ML (programming language)
Meta Language (ML ) describes a family of functional programming languages with static typing, polymorphism, automatic garbage collection and generally stricter evaluation. However, ML is not a purely functional language like Haskell, but allowed in some places and imperative constructs and effects, for example, for file I / O. ML was developed in 1973 by Robin Milner at the University of Edinburgh as part of a theorem -proof program LCF ( Logic of Computable Functions), which automates the correctness of programs should prove. Since then ML has evolved into a complete and independent programming language that is especially used in a scientific environment. The language is taught in some universities as the primary programming language.
The ML family members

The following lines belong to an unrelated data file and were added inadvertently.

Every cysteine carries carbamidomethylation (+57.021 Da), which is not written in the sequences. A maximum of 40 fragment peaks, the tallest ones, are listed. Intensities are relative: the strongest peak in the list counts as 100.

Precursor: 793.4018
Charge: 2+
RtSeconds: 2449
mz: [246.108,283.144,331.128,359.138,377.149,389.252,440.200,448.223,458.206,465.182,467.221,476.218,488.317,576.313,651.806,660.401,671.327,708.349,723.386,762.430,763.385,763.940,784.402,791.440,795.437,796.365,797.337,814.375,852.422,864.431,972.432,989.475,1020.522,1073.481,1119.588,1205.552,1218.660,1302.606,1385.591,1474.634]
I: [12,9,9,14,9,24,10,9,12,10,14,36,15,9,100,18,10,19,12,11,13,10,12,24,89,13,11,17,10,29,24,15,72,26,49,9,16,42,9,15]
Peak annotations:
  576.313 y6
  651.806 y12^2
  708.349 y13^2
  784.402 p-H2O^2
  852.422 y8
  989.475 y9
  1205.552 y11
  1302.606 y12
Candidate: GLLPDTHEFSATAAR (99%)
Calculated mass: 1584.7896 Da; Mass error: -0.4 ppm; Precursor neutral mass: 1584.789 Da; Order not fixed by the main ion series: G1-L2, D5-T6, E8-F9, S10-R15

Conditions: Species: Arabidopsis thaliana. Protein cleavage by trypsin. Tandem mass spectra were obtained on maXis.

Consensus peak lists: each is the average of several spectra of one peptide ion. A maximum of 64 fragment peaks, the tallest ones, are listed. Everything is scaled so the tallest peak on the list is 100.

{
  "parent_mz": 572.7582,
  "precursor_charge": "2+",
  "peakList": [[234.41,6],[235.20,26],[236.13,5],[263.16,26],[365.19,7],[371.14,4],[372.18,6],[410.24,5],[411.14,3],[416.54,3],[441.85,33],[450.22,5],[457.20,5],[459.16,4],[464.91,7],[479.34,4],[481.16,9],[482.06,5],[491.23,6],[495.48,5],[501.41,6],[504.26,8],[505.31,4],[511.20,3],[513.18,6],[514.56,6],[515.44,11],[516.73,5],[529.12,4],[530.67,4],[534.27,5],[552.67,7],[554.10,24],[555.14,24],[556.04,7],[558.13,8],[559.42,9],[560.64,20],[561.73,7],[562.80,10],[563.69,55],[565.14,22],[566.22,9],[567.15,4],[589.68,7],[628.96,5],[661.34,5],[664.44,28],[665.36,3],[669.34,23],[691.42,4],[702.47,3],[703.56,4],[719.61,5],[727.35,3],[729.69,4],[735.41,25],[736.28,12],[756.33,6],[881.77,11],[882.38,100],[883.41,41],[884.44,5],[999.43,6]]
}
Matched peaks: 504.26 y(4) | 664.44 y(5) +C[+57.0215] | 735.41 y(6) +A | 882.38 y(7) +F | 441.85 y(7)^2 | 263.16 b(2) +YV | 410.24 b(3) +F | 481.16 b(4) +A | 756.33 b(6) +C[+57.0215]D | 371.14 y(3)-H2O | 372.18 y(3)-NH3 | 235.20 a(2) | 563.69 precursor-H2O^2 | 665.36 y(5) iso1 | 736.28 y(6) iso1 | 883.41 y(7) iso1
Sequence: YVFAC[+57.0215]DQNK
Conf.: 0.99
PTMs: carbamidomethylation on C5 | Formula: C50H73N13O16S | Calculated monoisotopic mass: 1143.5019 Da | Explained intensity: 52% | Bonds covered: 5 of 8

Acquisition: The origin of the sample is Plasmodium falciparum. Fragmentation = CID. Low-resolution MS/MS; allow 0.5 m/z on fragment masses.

Among about a dozen variants are the most famous representatives of ML " Standard ML " ( hereinafter referred to as SML), " Lazy ML " and " Caml ". Caml stands for " Categorical Abstract Machine ML " and was at the INRIA ( Institut National de Recherche Informatique et en Automatique ) in France by Gérard Huet in the years 1984-85 and expanded in 1990 under Xavier Leroy Objective CAML ( OCaml ). OCaml combines functional, imperative and object-oriented language concepts. Lazy ML is a dialect of ML, which breaks with the principle of strict semantics. Standard ML, however, was Robin Milner's attempt in 1984 to unite the language dialects of ML. In addition to the ML- core other ideas, such as the function declaration by patterns of Hope programming in SML have been incorporated. 1997 there is a revised version of the SML, which is usually referred to in the literature "Standard ML'97 ", to distinguish it from the original version. The reference implementation of SML is Standard ML of New Jersey (SML / NJ).